Pharmaceutical companies set their own prices for drugs sold all over the world. The packaging might look different from market to market, but the medication inside is typically the same. The major difference between Jardiance sold in the U.S. and Jardiance sold via an online international pharmacy is that the international price is regulated, and the U.S. price is not.

Finding More Affordable Diabetes Medication via International Online Pharmacies

At, we are committed to finding the lowest price possible for your medication, which is why we offer a lowest price guarantee — if you can find your prescription cheaper elsewhere, we'll beat it. We don't believe that anyone should be forced to choose between paying their bills and getting the medication they need to survive.

We also understand that circumstances surrounding healthcare and prescriptions (especially when you're ordering online for the first time) can be extraordinarily stressful, which is why we strive to provide the best customer service possible and make ordering incredibly simple.

But the best part about ordering from is that we'll deliver the medication your doctor prescribed straight to your door — you don't have to leave the comfort of your home to pick it up at the post office.

It might seem like a rarity in the days of texting and automated services, but we still love talking to our customers on the phone. In fact, we do so every single day. If you have questions about placing an order, what materials you need before you can order your medication, and how to pay for it, we're happy to walk you through that process. You can also check out our frequently asked questions, which may provide the answers you need.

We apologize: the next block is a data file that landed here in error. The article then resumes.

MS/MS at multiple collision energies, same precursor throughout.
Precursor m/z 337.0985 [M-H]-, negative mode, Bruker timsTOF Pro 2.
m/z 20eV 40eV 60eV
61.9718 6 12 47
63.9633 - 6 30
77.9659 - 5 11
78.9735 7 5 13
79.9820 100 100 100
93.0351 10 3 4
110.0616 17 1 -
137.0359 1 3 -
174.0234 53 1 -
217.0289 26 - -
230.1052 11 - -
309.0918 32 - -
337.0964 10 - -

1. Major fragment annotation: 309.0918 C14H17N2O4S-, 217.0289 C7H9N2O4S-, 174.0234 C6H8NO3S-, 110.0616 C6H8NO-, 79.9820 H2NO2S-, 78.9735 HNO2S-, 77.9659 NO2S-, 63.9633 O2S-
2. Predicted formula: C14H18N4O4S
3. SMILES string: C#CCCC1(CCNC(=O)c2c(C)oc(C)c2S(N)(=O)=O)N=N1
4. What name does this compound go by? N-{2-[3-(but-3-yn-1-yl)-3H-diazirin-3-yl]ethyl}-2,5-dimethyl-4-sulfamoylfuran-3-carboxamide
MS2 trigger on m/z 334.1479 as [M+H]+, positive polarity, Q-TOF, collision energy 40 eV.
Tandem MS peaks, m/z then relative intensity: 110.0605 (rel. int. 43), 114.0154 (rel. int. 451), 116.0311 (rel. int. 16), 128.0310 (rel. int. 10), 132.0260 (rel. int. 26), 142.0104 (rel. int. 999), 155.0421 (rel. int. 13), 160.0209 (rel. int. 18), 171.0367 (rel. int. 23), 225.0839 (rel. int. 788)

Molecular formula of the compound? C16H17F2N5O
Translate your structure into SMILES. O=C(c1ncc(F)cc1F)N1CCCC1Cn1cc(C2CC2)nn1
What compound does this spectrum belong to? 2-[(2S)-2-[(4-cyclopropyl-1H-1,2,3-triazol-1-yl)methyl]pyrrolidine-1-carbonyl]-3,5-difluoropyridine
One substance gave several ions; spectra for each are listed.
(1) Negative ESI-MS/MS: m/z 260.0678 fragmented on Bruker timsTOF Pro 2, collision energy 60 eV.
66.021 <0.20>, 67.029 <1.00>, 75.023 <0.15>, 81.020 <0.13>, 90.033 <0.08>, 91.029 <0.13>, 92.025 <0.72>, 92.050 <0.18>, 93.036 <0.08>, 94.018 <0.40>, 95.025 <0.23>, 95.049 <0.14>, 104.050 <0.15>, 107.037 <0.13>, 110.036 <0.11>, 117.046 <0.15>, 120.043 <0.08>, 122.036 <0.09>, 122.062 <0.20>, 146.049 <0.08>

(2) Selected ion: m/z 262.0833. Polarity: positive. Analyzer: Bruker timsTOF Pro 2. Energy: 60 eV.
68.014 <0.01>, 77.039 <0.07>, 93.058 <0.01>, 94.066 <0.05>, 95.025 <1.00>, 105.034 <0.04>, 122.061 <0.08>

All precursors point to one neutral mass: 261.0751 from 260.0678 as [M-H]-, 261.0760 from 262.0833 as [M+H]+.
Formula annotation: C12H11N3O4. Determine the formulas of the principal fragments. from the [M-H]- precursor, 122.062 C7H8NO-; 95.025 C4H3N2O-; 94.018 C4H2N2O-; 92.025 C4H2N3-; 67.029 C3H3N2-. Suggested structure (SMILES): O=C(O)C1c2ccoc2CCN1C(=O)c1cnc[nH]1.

We can't stress enough how much we enjoy talking to our customers, so if you've read through the FAQs and still have questions — or simply need to be reassured that you're placing your order correctly — please contact us today. For your convenience, we have a toll-free phone number: 1-866-539-5330. We're happy to walk you through the ordering process.

The information provided on the website is intended to facilitate awareness about healthcare products and medical conditions generally but it is not a substitute for professional medical attention or advice. You should always speak with a qualified healthcare practitioner before taking any prescription or non-prescription drug.